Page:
Taylor St. John at Rackwick Bothy, in Rackwick Bay, Hoy Island. A bothy is a small Scottish hut or cottage. Nowadays, they are often used as basic backcountry shelters for hikers.
Richard Ainsworth
Taylor St. John at Rackwick Bothy, in Rackwick Bay, Hoy Island. A bothy is a small Scottish hut or cottage. Nowadays, they are often used as basic backcountry shelters for hikers.

Divers from around the world journey here to explore these wrecks. More visitors come to tour the Neolithic sites, uncover Viking history, hunt for rare bird life, or pilgrimage to Highland Park, one of Scotland’s finest whisky distilleries. But after a busy summer tourist season, the town has quieted. The days follow a natural rhythm, dictated by the elements.

When the wind and rain aren’t assaulting from all directions, I stop still in the middle of an afternoon run to soak in the panorama of treeless farmland rolling into the Hoy Sound, claw-marked hilltops of the neighboring “High Island” reaching toward a cloud-covered sky. During my previous visits to Orkney, its silence was medicine that sloughed away layers of city stress. Without the leaving, that silence becomes all-consuming.

There are many other young expats who have moved to Stromness for degree or work, especially (like Richy) in the renewable energy industry. They come from across the United Kingdom and also Portugal, France, Mexico, even Trinidad. They teach me the importance of packing one’s schedule as the days grow shorter.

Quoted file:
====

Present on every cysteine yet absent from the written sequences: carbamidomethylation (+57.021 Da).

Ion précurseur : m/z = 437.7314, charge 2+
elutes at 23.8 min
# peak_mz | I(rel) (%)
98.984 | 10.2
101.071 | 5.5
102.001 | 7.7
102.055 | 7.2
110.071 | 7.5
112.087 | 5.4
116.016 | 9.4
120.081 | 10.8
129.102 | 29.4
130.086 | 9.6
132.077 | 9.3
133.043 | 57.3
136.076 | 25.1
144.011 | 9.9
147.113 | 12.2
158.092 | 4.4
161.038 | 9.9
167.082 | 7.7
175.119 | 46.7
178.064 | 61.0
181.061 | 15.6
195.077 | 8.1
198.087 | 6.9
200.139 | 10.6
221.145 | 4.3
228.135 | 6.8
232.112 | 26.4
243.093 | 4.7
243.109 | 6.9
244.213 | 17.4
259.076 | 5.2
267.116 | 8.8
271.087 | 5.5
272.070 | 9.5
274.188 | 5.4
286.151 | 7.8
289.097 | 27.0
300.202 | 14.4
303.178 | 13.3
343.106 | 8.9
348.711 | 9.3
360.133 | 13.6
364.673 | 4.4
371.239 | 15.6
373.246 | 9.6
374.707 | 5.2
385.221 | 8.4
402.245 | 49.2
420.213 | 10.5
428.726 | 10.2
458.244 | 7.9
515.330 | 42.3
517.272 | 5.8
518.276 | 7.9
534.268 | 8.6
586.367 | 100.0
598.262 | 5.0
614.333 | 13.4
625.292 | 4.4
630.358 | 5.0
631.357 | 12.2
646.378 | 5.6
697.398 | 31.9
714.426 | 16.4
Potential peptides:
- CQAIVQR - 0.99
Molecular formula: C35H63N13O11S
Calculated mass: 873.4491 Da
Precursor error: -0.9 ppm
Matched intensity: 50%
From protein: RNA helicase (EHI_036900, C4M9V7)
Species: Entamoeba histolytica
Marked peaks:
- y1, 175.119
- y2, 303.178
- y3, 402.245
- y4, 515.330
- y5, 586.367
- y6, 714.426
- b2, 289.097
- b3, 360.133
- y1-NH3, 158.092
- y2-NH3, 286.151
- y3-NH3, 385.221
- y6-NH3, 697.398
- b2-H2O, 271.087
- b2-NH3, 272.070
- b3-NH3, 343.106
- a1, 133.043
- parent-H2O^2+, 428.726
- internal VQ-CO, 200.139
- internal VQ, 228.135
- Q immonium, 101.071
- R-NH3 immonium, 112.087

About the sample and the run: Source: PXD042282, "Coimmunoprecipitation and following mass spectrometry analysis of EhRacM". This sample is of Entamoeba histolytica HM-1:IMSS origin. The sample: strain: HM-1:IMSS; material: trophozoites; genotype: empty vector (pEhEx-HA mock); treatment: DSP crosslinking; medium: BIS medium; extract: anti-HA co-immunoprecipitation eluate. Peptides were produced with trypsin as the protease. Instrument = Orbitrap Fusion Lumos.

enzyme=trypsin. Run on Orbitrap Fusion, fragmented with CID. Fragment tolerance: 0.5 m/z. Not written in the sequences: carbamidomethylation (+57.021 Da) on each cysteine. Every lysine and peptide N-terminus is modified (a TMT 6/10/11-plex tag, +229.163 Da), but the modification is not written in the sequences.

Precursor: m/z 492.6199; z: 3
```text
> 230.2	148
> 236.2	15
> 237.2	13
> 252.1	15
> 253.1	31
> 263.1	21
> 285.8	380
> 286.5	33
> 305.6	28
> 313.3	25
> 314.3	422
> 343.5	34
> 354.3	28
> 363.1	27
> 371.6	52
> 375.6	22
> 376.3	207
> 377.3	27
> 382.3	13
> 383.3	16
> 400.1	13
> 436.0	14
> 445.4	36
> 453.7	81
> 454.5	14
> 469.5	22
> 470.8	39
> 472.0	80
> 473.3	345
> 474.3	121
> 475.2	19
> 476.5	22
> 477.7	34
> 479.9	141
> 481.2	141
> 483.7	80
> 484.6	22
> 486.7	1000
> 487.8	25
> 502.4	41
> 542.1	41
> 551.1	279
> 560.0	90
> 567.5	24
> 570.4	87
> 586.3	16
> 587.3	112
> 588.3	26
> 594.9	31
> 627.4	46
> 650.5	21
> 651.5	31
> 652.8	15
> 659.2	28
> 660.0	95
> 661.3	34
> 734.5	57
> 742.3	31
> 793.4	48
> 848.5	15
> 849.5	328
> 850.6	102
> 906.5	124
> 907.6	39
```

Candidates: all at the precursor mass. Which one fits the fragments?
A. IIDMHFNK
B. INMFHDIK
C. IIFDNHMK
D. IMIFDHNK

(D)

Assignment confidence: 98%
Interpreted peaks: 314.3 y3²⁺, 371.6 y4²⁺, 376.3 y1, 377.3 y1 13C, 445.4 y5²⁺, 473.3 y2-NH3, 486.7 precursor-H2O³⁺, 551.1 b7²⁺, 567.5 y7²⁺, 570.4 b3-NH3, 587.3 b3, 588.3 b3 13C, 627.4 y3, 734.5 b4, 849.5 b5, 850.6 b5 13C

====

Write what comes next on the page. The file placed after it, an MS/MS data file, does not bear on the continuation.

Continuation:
Together, we host themed potluck dinners around fireplaces on Friday evenings, alternate rounds at the Flattie (one of three Stromness pubs), and invent weekend excursions around the island — to a Neolithic chambered tomb that lays near-forgotten up a hill off Old Finstown Road, to the sandstone sea cliffs at Yesnaby, to Kirkwall to savor the luxury of a café lunch and a good coffee in Orkney’s largest town, 20 minutes away

Most of these friends are members of several clubs that seem to exist in communities where making your own fun is key to survival. There’s volleyball (both competitive and not), a climbing gym in Kirkwall, Sunday touch-rugby, swing dance, yoga, and fat-burn classes at the Stromness community center.

Despite all the options, during that first month my schedule remains impossibly open as I decide how best to cultivate a life among new acquaintances who live for group participation. Eventually I join a small writers’ group and begin ballet classes — two activities that are both familiar and all my own.

Taylor St. John on the beach in Rackwick Bay, Hoy Island. A ferry travels between Stromness and Hoy.
Richard Ainsworth
Taylor St. John on the beach in Rackwick Bay, Hoy Island. A ferry travels between Stromness and Hoy.